Commentary

Barnes owns new mindset for Masters

Originally Published: March 15, 2010
By Bob Harig | ESPN.com

[+] EnlargeBarnes
David Cannon/Getty ImagesAt the 2003 Masters, Ricky Barnes finished 21st. As it turned out, he was a single shot from earning a return invite to Augusta National, as the top 16 and ties each year are welcomed back the following April.

Playing with Tiger Woods was, of course, a highlight. Especially the part about actually beating him -- even if it was for a single round.

Ricky Barnes was an amateur competing in his first Masters in 2003, a phenomenal perk granted to the previous year's U.S. Amateur finalists.

And as is tradition at Augusta National, the reigning Amateur champion is typically put in a threesome for the first two rounds with the defending Masters champion, who happened to be Woods.

Barnes, a brash, aggressive college player from the University of Arizona with a homemade swing, managed to get the better of Woods during the first 18 holes, shooting 69 to Tiger's 76, and went on to have an impressive tournament, finishing 21st.

The fact that he missed by one shot a finish among the top 16 -- which would have meant another invitation to the 2004 Masters -- was of little concern. There would be plenty of Masters, and plenty of ways to qualify for the year's first major championship.

Except it didn't exactly work out that way. Barnes has not been to Augusta National since.

Now 29, Barnes qualified for the 2010 Masters by virtue of his tie for second at last year's U.S. Open. The ensuing seven years have seemed like a lifetime.

"I thought I'd get back sooner as a pro," Barnes said recently. "That's what was probably going through my head back then. Then you go through a few years on tour as a pro and you realize how hard it is to actually get back there.

"Not that it was easy as an amateur. You figure there are 80-something pros in the field, and you figure you are good enough to be one of them. And I wasn't."

In 2003, rain plagued the tournament and wiped out the entire first round.

That meant a marathon Friday in which Barnes played 28 holes, followed by 26 on Saturday, to get the tournament caught up.

"I played the first two days with Tiger. It was a lot of fun," he said "It was a childhood dream to play. The course is different than you think it is going to be. I remember it being wet. And we played all those holes in two days. It just came really quick. You didn't have much time to sleep."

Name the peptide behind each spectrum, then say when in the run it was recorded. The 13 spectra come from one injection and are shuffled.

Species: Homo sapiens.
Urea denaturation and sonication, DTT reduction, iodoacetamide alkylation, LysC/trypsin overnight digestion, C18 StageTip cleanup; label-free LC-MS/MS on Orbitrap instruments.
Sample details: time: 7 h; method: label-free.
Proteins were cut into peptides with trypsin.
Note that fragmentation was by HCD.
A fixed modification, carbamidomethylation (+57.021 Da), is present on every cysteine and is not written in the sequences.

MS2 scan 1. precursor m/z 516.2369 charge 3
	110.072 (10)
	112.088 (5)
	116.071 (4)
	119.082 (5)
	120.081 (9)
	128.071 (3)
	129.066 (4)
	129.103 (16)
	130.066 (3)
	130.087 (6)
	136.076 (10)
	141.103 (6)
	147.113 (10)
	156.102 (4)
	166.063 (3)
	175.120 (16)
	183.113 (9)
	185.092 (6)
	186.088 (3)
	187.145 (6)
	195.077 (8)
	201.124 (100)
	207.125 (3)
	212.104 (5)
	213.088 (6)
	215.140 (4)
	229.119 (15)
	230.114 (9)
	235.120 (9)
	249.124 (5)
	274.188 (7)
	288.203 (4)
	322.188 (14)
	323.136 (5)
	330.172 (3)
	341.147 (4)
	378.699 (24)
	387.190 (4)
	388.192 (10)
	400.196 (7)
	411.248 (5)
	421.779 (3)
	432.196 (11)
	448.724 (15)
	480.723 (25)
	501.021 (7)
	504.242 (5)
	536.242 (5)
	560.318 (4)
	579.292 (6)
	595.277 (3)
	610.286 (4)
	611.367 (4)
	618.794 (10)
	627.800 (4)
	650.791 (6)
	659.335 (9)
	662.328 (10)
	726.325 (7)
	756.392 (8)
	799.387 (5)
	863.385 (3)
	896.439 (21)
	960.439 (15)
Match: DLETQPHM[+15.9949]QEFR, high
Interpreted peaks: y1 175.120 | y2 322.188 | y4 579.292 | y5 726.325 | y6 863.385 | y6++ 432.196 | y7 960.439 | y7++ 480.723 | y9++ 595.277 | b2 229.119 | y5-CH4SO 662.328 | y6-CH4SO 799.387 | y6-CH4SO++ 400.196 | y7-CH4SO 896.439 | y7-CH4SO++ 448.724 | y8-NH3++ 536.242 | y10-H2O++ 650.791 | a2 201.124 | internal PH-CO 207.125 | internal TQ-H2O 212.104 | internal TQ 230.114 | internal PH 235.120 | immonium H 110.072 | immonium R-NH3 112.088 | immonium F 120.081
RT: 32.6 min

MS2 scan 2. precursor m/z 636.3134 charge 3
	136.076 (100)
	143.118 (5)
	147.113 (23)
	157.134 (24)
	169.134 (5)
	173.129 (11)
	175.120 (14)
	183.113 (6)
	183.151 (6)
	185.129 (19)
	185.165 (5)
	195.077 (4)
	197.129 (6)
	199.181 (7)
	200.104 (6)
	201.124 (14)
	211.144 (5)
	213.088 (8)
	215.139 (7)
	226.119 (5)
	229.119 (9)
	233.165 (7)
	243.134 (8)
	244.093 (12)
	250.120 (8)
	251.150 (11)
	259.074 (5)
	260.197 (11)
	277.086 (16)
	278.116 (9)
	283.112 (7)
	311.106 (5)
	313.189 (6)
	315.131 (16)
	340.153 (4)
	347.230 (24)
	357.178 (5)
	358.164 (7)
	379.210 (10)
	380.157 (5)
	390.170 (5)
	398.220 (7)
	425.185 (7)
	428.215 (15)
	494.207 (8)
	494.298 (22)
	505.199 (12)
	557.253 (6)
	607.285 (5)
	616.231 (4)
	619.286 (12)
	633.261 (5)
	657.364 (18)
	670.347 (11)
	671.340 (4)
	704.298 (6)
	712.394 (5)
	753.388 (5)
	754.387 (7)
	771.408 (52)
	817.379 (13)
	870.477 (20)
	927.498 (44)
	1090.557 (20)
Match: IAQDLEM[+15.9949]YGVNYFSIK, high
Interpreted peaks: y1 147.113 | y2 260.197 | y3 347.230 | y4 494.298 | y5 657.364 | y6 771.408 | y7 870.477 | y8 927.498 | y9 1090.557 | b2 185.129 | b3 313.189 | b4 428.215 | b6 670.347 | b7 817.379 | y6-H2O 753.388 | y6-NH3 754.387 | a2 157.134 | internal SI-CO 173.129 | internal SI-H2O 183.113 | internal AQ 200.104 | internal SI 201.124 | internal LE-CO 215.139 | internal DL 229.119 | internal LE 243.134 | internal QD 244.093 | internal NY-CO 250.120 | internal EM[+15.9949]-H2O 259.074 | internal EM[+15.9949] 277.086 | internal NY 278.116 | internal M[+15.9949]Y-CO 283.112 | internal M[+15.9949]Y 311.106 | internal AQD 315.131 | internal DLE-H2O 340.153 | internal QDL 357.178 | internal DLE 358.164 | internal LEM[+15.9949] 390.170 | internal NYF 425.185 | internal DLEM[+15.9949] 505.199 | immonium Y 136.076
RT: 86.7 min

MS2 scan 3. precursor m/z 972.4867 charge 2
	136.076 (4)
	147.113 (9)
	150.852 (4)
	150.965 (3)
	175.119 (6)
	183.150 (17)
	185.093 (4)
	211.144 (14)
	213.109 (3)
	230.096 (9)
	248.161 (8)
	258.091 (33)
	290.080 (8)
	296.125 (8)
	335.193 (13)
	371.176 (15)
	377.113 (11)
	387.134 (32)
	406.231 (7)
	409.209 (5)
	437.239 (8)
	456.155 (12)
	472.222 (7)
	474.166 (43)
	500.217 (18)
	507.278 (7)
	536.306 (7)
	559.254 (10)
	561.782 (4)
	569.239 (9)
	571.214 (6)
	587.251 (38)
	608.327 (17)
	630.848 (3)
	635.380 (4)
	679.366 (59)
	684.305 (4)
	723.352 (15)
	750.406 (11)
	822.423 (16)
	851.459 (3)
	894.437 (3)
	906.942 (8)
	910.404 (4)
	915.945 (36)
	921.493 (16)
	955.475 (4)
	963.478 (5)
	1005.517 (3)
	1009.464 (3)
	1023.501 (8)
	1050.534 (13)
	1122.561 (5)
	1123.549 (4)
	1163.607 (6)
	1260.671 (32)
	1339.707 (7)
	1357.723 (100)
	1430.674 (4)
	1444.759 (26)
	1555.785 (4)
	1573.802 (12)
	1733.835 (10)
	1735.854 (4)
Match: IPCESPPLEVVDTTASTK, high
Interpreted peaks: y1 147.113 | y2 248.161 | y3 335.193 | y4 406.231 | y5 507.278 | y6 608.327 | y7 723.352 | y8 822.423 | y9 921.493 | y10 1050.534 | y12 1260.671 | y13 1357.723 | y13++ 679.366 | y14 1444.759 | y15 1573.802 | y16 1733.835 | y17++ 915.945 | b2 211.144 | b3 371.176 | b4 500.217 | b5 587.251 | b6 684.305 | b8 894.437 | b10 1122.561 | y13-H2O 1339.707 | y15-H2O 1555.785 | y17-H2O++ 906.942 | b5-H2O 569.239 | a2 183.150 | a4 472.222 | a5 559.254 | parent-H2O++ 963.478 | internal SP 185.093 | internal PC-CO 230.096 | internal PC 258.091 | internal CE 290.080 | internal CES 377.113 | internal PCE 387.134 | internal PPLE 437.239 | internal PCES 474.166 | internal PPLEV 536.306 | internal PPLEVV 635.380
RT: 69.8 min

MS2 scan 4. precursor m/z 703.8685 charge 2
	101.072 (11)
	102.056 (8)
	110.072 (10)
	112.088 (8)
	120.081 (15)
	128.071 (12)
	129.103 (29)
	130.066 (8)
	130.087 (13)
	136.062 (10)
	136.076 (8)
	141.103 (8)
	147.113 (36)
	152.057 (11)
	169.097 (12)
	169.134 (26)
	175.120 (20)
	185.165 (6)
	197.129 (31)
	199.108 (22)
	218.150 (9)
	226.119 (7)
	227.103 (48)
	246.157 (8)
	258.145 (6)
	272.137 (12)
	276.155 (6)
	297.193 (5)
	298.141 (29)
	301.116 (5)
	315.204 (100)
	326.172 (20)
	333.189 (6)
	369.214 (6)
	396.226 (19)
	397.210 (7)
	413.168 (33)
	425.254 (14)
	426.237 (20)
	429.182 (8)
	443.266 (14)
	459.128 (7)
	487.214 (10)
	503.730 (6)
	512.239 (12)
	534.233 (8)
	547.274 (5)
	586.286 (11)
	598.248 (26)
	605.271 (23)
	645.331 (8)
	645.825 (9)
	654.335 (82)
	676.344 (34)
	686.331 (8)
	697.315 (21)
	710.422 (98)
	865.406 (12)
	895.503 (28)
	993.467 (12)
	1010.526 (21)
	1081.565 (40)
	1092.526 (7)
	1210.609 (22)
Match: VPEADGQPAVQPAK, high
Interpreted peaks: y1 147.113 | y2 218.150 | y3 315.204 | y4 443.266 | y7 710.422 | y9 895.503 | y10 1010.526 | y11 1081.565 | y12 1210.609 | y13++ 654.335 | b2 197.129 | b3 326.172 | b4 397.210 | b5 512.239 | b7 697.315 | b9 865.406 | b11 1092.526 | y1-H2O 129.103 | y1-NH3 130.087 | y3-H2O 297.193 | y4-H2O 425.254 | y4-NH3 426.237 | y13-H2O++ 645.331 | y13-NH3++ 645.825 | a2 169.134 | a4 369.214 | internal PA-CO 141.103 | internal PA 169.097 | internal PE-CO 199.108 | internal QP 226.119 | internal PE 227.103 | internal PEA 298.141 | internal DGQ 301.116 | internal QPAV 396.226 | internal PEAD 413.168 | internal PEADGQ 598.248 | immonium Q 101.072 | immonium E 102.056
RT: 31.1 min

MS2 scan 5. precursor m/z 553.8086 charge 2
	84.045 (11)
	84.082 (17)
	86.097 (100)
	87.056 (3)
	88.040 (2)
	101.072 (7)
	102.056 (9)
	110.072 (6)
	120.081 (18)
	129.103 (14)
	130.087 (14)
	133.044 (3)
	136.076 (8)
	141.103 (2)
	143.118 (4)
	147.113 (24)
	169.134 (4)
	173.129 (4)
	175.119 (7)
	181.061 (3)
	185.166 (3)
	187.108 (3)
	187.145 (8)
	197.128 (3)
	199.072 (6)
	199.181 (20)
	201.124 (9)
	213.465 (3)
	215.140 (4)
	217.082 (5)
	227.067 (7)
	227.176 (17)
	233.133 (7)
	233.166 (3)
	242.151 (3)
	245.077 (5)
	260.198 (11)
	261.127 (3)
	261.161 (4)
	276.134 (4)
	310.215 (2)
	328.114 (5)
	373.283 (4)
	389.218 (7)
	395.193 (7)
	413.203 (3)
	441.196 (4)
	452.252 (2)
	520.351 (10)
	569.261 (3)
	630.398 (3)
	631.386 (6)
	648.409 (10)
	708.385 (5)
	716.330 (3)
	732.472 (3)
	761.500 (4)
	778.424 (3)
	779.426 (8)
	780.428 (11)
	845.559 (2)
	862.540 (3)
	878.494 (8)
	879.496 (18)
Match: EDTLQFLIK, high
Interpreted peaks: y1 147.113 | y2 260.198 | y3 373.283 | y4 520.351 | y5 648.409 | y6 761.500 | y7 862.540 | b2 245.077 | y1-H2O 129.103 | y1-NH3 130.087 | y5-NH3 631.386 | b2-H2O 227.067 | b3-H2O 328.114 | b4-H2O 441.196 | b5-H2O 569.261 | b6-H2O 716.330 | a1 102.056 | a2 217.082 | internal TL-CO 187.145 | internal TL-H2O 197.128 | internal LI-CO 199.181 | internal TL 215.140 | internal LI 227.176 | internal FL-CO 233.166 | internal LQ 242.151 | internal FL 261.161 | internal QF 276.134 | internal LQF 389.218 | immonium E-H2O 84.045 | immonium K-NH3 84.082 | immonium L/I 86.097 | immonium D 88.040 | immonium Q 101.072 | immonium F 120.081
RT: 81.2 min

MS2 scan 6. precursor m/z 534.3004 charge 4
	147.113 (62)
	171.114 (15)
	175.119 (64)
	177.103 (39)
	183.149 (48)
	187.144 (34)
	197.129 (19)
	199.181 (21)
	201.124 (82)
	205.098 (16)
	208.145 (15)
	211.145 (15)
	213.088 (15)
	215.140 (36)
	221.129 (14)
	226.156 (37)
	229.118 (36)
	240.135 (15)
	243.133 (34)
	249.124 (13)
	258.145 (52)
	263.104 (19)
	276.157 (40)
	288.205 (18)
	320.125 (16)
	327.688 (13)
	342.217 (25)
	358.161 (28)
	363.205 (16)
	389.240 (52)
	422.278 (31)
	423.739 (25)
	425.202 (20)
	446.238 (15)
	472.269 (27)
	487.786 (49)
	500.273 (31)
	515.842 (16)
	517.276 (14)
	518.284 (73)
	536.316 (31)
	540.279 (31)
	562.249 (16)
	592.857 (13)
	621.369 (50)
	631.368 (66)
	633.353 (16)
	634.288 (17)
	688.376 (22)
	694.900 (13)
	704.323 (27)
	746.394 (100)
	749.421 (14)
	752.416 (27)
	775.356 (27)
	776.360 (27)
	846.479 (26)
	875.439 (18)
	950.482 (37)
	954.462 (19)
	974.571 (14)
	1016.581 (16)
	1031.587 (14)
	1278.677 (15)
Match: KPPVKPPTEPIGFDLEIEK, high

Barnes turned pro later in the 2003 season but toiled on the Nationwide Tour for five years before finally earning his PGA Tour card. And even that wasn't easy.

He was 25th on the 2008 Nationwide Tour money list after posting nine top-10 finishes. But a tie for 37th at the season-ending Nationwide Tour Championship left him sweating out his PGA Tour status. Only the top 25 are guaranteed their cards -- Barnes has never made it through Q-school -- and he had to wait two hours to find out that he had secured the last spot.

With his first ticket to the big tour in 2009, Barnes was not particularly successful, having missed six cuts and finishing no higher than 47th in any tournament before the U.S. Open -- for which he had to qualify.

But at Bethpage Black, Barnes held a 1-stroke lead heading into the third and fourth rounds before a final-round 76 relegated him to a second-place tie with Phil Mickelson and David Duval, 2 strokes behind winner Lucas Glover.

There was no trophy, but at least he could enjoy the fact that he would be returning to Augusta, since the top 8 and ties at the U.S. Open get a Masters invitation.

"It never went through my mind during the whole week," Barnes said. "When it finally soaked in was actually when I signed my scorecard after the last round. A lot of disappointment was going through my head. Then it was kind of like, 'Wow, I'm going back to the Masters.' That was probably the first thing that made me smile after the Open."

That finish, however, turned out to be the only top 10 of the year for Barnes, who had to hang on at the end of the season. He ended up finishing 120th on the money list to keep his tour card for this year.

"I've known Ricky for at least 15 years now," said Glover, 30, who has been on tour for six years. "We played junior golf together, college golf.

"It looked like his swing was better, more consistent. He holed a lot of putts the first 27 holes we played together. And he hit a lot of good putts on that back nine that just didn't go in. And I don't know how that putt he hit on 18 didn't go.

"He looks like he's more of a complete player. And I think anybody who gets their tour card, you can say that."

So far this year, Barnes' best finish is ninth at the Northern Trust Open.

And as the Masters approaches, Barnes' anticipation increases.

"As a competitive golfer, you say I'm not going to go back until I'm playing there," he said. "It was good incentive. I'm fortunate that I kept my tour card.

"I'm looking forward to it. Just thinking about it brings a smile to my face. But I'm going to go there thinking of winning. As an amateur, I think you show up and want to play well. Now, having soaked it in and being a pro six years, I'm ready to go."

Bob Harig covers golf for ESPN.com. He can be reached at BobHarig@gmail.com.

Bob Harig | email

Golf Writer, ESPN.com